Pink Champagne sales boom for Christmas

Coles Liquor has revealed it is on track to sell 3.5 times more champagne in December than the monthly average this year, with Champagne Rosé in particularly high demand.

Sales of pink Champagne at the retailer – which has 900 stores under the Liquorland, Vintage Cellars, First Choice Liquor and First Choice Liquor Market banners – are up 57 per cent compared to last year.

It’s a major turnaround for the category, with Australians only recently embracing pink Champagne.

Champagne expert Tyson Stelzer noted in his The State of Play of Champagne in Australia 2018 report: “Even after steady rises over the past five years, Australia continues to lag far behind, consuming just one-third of the Champagne Rosé of other top markets, and ranking last besides Belgium among the top 10. For every 28 bottles of champagne popped in Australia, just one is pink.

“Rosé remains Australia’s most underperforming category, so watch this space for growth in the future – albeit moderated by price sensitivity. Champagne rosé is elegantly suited to Australia’s diverse cuisine and warm climate and deserves pride of place in every celebration.”

Australia is now the world’s sixth-largest market for champagne, with COVID-19 lockdowns fuelling growth. Volumes increased by 16.5% between 2020 and 2021. Data analysts IRI report that demand for pink bubbly grew a whopping three times faster than that for its white counterparts during lockdowns.

Coles Liquor general manager Mia Lloyd said customers are set to buy about half a million bottles of all hues of Champagne from the retailer’s stores this month, with customers in Victoria, NSW and the ACT collecting more than half of them.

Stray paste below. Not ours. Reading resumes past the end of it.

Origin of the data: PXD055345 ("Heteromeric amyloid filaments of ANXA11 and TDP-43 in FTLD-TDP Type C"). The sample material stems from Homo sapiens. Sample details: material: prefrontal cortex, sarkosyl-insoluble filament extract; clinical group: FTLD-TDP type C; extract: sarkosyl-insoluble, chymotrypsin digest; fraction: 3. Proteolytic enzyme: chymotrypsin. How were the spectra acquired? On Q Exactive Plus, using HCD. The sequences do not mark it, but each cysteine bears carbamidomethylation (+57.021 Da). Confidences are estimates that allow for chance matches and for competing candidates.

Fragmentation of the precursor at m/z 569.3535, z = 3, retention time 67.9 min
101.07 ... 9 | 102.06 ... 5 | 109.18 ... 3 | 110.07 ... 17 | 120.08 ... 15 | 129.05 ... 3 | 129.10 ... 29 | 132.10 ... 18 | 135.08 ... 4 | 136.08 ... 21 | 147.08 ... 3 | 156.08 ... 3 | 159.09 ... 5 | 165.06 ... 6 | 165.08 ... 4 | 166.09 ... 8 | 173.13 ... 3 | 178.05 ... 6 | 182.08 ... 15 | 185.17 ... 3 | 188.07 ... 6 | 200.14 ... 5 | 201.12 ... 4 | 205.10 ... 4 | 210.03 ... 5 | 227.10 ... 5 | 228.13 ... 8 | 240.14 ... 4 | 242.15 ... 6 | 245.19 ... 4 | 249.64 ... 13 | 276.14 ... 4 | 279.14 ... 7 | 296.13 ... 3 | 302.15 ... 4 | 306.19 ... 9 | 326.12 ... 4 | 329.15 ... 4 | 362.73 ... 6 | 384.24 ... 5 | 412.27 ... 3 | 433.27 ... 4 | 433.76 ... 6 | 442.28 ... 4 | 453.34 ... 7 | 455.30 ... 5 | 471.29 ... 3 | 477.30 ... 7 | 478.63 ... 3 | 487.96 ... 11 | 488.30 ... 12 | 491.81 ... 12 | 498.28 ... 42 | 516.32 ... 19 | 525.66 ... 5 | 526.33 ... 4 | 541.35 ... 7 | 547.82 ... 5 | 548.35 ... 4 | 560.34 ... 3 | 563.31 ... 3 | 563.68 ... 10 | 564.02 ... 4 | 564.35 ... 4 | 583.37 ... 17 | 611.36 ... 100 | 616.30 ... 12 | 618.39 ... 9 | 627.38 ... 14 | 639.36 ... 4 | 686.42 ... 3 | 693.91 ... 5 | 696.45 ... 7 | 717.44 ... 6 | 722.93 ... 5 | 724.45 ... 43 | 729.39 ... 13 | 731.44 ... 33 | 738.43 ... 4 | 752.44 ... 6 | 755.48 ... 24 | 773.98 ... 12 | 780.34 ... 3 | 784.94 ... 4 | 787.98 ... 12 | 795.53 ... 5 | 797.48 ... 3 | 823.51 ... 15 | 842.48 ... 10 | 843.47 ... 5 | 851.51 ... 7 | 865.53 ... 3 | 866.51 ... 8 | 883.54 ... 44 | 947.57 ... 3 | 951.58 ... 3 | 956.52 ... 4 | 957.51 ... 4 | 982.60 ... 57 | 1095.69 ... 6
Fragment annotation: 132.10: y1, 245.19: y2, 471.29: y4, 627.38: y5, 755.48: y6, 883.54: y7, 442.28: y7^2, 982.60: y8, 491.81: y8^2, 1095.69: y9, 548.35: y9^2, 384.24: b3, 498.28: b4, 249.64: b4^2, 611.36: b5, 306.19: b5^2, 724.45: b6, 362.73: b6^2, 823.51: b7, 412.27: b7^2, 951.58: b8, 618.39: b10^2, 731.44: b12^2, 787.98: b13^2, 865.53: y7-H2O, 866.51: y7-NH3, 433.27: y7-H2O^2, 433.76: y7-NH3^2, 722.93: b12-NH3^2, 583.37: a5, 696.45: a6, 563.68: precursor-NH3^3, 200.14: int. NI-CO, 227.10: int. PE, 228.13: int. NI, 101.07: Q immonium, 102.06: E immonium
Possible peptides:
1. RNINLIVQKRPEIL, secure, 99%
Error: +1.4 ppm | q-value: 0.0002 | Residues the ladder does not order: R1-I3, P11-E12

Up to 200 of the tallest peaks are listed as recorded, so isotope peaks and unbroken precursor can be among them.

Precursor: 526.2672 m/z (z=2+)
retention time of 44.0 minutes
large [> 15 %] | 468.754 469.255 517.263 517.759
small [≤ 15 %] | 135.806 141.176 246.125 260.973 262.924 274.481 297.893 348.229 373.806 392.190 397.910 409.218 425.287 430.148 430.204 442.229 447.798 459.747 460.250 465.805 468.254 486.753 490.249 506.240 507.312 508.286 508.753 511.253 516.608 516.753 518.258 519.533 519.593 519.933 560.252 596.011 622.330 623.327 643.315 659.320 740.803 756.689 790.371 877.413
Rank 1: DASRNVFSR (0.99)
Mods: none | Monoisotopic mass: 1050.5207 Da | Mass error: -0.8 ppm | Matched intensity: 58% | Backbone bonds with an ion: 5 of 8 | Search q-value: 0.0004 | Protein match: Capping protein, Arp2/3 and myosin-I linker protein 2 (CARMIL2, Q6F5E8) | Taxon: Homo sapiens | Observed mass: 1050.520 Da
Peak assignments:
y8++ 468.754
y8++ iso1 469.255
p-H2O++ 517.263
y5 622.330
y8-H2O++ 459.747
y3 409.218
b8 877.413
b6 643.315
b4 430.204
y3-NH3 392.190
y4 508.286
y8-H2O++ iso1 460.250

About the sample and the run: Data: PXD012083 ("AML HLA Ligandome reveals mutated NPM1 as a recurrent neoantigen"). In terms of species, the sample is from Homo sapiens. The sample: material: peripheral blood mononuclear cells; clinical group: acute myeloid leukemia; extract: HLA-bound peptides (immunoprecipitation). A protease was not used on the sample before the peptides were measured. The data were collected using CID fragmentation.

No Champagne shortage for Coles

Emperor Champagne chief executive Kyla Kirkpatrick told the Sydney Morning Herald earlier this month that Australia was in the grip of a Champagne shortage.

“Leading into Christmas, consumption has been bigger than supply on certain products, so we’ve been allocating customers, rationing the big brands and trying to move them to other products,” she said

Champagne Bureau Australia director John Noble agreed that champagne was “flying out the door”, but insisted there was no reason to panic.

“There is plenty of champagne, but we might notice the one we traditionally buy is not available. Maybe today’s the day to try something else,” he said.

Lloyd said she was confident the retailer could meet the high demand for Champagne this Christmas.

“Our most popular champagne choices, like Veuve Clicquot, Moet & Chandon and Canard-Duchêne, are in strong supply,” she said. “We are confident that our customers will be able to enjoy a glass of bubbles this festive season.”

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